An unforgettable moment in the Iliad comes at the end of Book 8. Having beaten back the Greeks after a day of hard fighting, the Trojans determine to camp on the battlefield and press home their attack the next morning - unsuspecting that the gods have already fated them to ultimate defeat. Weary but exultant, the Trojans
I don't now remember the sequence of clicks that brought me to the Amazon page for John le Carré’s new George Smiley novel “A Legacy of Spies”. Maybe I was set off down that path by one of the several marketing emails the kindly internet titan sends me daily. Or perhaps I was already on the site browsing idly as a . . .
In June 1853 the New York Daily Tribune published an article by Karl Marx on "Revolution in China and in Europe." This is Marx in typical form, combining a brilliant explanatory model of the past and present with bold yet quite mistaken predictions about the future - the opposite of the damned in Dante's Inferno, who could see the . . .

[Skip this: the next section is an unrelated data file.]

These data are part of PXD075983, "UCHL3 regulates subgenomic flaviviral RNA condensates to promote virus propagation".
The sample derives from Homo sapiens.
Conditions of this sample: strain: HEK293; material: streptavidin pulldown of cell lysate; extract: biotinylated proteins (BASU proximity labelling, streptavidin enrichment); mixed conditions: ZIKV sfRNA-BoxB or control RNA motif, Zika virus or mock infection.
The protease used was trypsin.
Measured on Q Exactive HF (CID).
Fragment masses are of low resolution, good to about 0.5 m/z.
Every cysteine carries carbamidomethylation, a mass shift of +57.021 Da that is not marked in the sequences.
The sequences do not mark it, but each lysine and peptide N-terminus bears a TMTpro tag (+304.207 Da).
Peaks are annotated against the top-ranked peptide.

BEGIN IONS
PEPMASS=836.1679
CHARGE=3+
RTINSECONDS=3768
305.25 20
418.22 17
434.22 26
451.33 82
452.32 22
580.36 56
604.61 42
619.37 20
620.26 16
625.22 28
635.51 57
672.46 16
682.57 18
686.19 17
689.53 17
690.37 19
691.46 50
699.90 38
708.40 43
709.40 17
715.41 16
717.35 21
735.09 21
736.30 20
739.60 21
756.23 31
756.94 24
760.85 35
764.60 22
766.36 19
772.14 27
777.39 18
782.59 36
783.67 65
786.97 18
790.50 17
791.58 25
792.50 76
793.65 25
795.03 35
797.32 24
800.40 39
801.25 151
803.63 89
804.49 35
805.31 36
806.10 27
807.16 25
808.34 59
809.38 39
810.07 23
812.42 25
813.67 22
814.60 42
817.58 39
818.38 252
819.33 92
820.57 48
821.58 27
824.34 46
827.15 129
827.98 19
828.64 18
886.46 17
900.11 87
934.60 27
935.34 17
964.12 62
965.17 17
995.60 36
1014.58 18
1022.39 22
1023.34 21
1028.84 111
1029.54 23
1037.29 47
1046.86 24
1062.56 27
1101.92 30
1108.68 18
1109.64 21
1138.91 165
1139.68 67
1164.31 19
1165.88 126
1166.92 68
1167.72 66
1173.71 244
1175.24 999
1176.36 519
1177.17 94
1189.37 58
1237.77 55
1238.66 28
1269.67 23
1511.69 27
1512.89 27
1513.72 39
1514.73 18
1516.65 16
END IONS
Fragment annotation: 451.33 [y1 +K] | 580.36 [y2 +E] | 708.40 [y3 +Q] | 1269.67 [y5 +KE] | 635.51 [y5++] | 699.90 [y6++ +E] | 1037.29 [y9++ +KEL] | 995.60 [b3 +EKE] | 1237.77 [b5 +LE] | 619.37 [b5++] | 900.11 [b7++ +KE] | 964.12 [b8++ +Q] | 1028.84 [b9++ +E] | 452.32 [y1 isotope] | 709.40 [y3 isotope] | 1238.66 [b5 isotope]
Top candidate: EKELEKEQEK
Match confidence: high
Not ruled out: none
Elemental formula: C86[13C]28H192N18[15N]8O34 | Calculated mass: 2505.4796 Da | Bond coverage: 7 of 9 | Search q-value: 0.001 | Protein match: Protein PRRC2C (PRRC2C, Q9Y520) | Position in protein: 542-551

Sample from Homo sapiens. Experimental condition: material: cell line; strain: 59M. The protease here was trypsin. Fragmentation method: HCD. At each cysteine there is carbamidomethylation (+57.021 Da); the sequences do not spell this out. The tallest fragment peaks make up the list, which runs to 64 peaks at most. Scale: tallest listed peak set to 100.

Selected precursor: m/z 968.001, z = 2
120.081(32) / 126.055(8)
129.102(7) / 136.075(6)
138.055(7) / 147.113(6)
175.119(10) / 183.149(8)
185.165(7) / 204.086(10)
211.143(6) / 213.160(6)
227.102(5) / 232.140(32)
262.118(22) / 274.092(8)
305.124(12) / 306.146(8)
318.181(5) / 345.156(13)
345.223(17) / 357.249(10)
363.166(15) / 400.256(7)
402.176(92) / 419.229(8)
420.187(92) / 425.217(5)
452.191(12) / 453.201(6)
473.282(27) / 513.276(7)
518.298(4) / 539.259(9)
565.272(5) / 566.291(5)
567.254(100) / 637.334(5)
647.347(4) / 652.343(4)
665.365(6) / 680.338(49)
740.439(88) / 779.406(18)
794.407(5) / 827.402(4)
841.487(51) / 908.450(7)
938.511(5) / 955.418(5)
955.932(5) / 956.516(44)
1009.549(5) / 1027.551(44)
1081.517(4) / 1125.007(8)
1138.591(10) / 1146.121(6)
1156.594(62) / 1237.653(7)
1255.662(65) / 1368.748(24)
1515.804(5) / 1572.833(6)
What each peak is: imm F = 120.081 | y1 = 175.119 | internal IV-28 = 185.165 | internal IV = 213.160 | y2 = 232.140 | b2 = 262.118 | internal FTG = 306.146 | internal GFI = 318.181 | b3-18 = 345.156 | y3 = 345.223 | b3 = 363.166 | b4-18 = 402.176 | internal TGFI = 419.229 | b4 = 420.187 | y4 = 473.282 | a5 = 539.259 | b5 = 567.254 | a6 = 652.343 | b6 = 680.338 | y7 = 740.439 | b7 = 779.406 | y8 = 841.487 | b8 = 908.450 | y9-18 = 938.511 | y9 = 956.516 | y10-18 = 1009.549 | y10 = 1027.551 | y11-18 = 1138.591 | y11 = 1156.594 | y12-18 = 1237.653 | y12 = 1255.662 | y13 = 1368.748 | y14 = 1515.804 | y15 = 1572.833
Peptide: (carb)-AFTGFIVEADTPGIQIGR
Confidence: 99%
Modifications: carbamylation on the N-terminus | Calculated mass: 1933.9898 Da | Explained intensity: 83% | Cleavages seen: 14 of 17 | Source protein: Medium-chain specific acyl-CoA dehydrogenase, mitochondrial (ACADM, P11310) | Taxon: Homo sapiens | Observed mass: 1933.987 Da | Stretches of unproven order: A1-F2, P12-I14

a narrative of hatred, honor, courage,
of virtue, love, ideals and wickedness,
and of a war so terrible, it marked
the threshold between one age and the next.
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